As far as is known, the paraphilias occur predominantly in males, with the exception of sexual masochism, which is also commonly observed in females, although still with less frequency than in males. Exceptions have been reported, including single case reports of female genital exhibitionism and female fetishism (11-13). Two recent reports described, collectively, five cases of accidental autoerotic death in females, with evidence strongly suggesting the presence of the paraphilia asphyxiophilia, in which cerebral hypoxia is induced for the purpose of generating or intensifying sexual arousal (14,15). Gosink reported that autoerotic deaths occur differentially in males and females at a ratio of more than 50:1. It is not known to what extent this figure reflects gender differences in the prevalence of other paraphilias. Another recent report described multiple paraphilias in a female, including fetishistic arousal to men in diapers as well as sexual sadism characterized by extreme preoccupation with sexual torture and a collection of detailed plans to murder young males to whom she was sexually attracted (16). Another report described a female sex offender who displayed elements of hyper-sexuality, sexual sadism, sexual masochism, and pedophilia, including violent sexual fantasies involving children (17).
Pedophilia in females is rare but has been reported. A recent review of records in the authors' clinic revealed, among 149 individuals diagnosed with one or more paraphilias, one female was diagnosed with pedophilia, one with sexual sadism, and five with paraphilia NOS. All other subjects were male. Chow and Choy recently reported on the positive response to treatment with the SSRI sertraline in a female diagnosed with pedophilia (18). True prevalence of pedophilia is difficult to determine from sex offender records, as offenders are not commonly assessed for deviant sexual interests and many studies fail to differentiate between sexually deviant and nondeviant offenders. Therefore, the relative occurrence of pedophilia in male and female sex offenders is not known.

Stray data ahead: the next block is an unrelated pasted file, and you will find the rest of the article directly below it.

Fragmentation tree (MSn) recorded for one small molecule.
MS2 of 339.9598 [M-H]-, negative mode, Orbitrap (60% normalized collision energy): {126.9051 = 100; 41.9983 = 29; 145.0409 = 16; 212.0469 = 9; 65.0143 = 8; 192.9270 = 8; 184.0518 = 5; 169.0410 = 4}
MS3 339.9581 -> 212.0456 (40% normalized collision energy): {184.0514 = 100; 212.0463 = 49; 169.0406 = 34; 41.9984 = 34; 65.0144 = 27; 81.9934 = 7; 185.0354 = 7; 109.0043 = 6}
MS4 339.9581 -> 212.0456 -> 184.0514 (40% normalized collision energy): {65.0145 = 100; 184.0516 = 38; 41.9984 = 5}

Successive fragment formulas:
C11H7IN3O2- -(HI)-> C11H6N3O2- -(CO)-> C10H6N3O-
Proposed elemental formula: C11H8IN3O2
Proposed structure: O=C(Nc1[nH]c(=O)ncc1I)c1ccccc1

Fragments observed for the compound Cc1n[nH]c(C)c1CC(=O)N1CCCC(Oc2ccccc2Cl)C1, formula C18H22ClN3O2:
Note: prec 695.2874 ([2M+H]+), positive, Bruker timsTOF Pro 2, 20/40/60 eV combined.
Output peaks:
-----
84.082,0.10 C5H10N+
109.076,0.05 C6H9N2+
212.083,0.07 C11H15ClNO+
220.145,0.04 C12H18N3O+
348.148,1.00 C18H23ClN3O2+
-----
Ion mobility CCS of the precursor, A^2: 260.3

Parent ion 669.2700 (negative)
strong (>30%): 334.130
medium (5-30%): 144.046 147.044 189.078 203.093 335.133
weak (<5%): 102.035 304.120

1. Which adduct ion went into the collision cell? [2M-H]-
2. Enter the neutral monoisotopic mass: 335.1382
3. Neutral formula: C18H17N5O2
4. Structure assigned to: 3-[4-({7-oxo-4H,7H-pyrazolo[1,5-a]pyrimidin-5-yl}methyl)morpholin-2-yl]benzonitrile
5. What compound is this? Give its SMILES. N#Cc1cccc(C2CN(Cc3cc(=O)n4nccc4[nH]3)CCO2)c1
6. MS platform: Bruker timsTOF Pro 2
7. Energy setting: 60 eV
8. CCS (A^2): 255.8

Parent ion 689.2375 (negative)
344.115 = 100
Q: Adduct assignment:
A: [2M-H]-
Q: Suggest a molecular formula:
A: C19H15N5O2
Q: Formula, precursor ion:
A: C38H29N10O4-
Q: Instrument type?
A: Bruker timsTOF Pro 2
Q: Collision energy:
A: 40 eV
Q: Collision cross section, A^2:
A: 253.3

A 1991 review by Wakefield and Underwager revealed that, among female sex offenders who were assessed for sexual deviancy, most were determined to not have pedophilia, suggesting that factors other than sexual gratification often motivate the behavior (19). Some gender differences in clinical characteristics between males and females with pedophilia have been suggested. Most significantly, while history of sexual victimization is reported with some frequency by both males and females with pedophilia, the higher frequency in females suggests that history of sexual abuse may have greater etiological significance in the development of pedophilia in females than in males (F. Berlin, personal communication, 2003) (19).
In summary, while the literature strongly supports the assumption that the paraphilias occur predominantly in males, there are increasing reports of paraphilias in females. The occurrence of paraphilias in females may be a less rare clinical phenomenon than previously assumed.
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